Hialeah

Florida Grand Opera comes to Hialeah

Gianna Angulo, 17, a senior from Westland Hialeah Senior High School, looks at how the miniature candelabra is constructed for an upcoming production by the Florida Grand Opera. The opera is working with the students at Westland to show them how an opera is produced and to expose them to different careers, from set and costume designers to prop builders.
Gianna Angulo, 17, a senior from Westland Hialeah Senior High School, looks at how the miniature candelabra is constructed for an upcoming production by the Florida Grand Opera. The opera is working with the students at Westland to show them how an opera is produced and to expose them to different careers, from set and costume designers to prop builders. FOR THE MIAMI HERALD

A 22-feet tall statue of a man stands in a far corner of Florida Grand Opera’s 30,000-square-foot warehouse in North Miami.

Forgotten and placed in darkness after serving in the company’s Coronation of Poppea in 1997, today the old statue has some peculiar visitors.

About 30 Westland Hialeah High students tilt their heads back admiring the giant as they joke about placing it in their school.

The visit is part of Opera Lab, a Florida Grand Opera program that visits South Florida high schools throughout the school year to show students how opera can relate to their classes, how they can learn about backstage careers and how to appreciate the centuries-old art form.

During the visit, Josefina Beyra’s 3D design art class saw dozens of rifles, revolvers, statues, bows and arrows and even a carriage — all props used in the company’s productions.

The students also saw how the production team creates their own props. A team member showed how they avoided placing a real, heavyset furnace on stage — a potential liability — and instead made one just as real out of plastic bins.

Gianna Angulo, a senior, stood in front of the crowd surrounding the speaker, not taking her eyes off him, or the faux furnace.

“I didn’t even know this was possible,” she said, staring at the furnace. “I just thought people shipped it and it comes in. I didn’t know people just created these things from materials I didn’t even know of.”

For the 17-year-old art lover, the school’s collaboration with Florida’s oldest performing arts organization has captivated her so much that she now wants to go into set design.

“This is basically a preview of what my life could be every single day,” she said. “It’s something new every time; I know it’s not gonna be boring.”

For Cerise Sutton, the opera’s director of education, and Kevin Mynatt, director of production, Gianna’s reaction is the beautiful part of their outreach program: to see teenagers falling in love with opera and all of its aspects, and maybe even considering it as a career.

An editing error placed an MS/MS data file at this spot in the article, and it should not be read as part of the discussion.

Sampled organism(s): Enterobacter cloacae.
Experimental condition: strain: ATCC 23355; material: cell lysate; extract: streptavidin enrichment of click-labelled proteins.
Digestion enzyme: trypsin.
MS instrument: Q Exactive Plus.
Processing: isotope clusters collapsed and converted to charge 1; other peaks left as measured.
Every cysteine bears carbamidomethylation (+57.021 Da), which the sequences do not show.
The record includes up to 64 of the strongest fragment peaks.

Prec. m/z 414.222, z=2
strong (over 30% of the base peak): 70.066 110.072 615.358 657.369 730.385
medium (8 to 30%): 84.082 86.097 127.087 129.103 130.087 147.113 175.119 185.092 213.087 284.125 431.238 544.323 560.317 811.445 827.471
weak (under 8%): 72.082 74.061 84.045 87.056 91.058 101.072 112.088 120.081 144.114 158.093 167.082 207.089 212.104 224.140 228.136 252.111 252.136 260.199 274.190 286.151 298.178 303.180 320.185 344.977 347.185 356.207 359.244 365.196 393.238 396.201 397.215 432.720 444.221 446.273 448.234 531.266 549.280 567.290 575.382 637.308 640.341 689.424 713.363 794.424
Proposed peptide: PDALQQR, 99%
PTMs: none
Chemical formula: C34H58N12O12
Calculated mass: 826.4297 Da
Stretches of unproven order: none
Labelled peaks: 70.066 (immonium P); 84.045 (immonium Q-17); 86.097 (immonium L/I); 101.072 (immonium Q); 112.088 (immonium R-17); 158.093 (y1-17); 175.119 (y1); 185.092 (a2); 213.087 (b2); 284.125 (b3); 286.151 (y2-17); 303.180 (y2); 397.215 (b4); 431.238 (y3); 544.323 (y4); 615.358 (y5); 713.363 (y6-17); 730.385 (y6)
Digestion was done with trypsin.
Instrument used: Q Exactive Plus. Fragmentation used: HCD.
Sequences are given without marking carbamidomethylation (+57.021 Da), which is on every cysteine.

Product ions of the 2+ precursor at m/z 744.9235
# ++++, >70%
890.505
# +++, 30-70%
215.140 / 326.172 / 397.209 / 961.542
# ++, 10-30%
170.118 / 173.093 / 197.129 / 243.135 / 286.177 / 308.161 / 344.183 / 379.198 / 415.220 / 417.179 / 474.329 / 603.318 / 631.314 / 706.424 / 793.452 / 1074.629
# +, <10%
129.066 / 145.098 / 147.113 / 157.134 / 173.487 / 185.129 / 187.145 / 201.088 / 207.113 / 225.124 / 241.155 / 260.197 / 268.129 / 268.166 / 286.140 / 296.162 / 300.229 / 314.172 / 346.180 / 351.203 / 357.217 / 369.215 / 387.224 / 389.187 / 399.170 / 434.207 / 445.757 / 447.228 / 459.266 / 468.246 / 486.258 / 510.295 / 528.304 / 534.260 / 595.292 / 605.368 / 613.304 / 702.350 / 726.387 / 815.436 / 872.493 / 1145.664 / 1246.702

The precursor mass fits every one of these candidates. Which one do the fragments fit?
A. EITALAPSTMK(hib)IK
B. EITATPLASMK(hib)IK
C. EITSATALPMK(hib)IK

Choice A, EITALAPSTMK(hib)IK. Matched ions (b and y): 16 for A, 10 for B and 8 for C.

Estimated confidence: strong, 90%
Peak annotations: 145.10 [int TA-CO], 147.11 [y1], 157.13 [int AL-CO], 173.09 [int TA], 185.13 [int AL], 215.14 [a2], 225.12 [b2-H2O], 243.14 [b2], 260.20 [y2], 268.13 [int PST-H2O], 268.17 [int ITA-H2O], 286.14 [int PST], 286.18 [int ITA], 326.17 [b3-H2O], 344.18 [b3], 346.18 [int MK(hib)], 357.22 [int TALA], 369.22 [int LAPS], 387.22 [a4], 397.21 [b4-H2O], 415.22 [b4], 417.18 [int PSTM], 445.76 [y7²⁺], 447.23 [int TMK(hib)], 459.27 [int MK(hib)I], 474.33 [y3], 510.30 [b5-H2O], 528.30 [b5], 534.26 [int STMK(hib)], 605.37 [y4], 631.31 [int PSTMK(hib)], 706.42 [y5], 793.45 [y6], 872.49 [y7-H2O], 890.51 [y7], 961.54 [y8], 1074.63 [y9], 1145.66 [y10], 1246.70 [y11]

“What we find when we do this sort of intensive work is that it changes [the students’] perception of the art form. They find the relevance in it and they have a better understanding of what it takes to put it on,” said Sutton.

The program began its second year by visiting art classes in Westland Hialeah Senior High in September and will continue there until May, adding Hialeah High on Nov. 3 and Dillard High in Broward on Nov.10.

“The students have been very engaged. I think because it’s different, it’s easy for them,” said Mynatt, who helped the students prepare props for their theater class’ productions.

Back at Beyra’s classroom, two students joked in Spanish as they spray painted a Trop50 orange juice bottle attached to a handcrafted lamp shade. Other students glued a cardboard cross to a wooden platform while a trio worked on making a hat out of plastic container.

“I’m trying to show them that this course is more than just a box of crayons,” said Beyra, who taught sustainability to her students by creating props with recycled materials.

“[The students] use this class as a generator of innovation and original thought,” she said.

As part of the program, the students will attend the dress rehearsal for Madama Butterfly on the day before its opening in Miami on Nov. 15 at the Adrienne Arsht Center.

Beyra said that experiencing a live opera introduces the students, many of them from immigrant families, to a different culture.

“It’s a culture shock,” she said. “It stirs some kind of emotion in them, it shows them the world beyond what they know in the city of Hialeah.”

Opera in Hialeah

The Florida Grand Opera has launched Opera in Hialeah, a festival bringing the company’s concerts and outreach programs to the city.

The program is the result of a collaboration between Florida Grand Opera and Hialeah’s Department of Education and Comunnity Services.

The first Spanish-language concert, ‘¡Opera Viva, Viva Opera!’ will take place at 7:30 p.m. Nov. 1 at Hialeah’s Milander Center for Arts and Entertainment, 4800 Palm Avenue.

The concert is free and will consist of parts from ‘Luisa Fernanda,’ ‘Cecilia Valdés‘ and ‘El Niño Judío.’

The second, ticketed concert will take place on March20.

In addition, the opera company will host surprise “pop-up operas” around the city, like the Hialeah Racetrack, Westland Mall, and the John F. Kennedy Library. These will be held at 1p.m. Feb.5.

And 14 libraries throughout the county will host read-along, sing-along programs beginning at 3:30 p.m. Nov. 15 at the West Dade Regional Libary, 9445 SW 24th St. For a complete schedule, visit www.hialeahfl.gov or call 305-403-3308.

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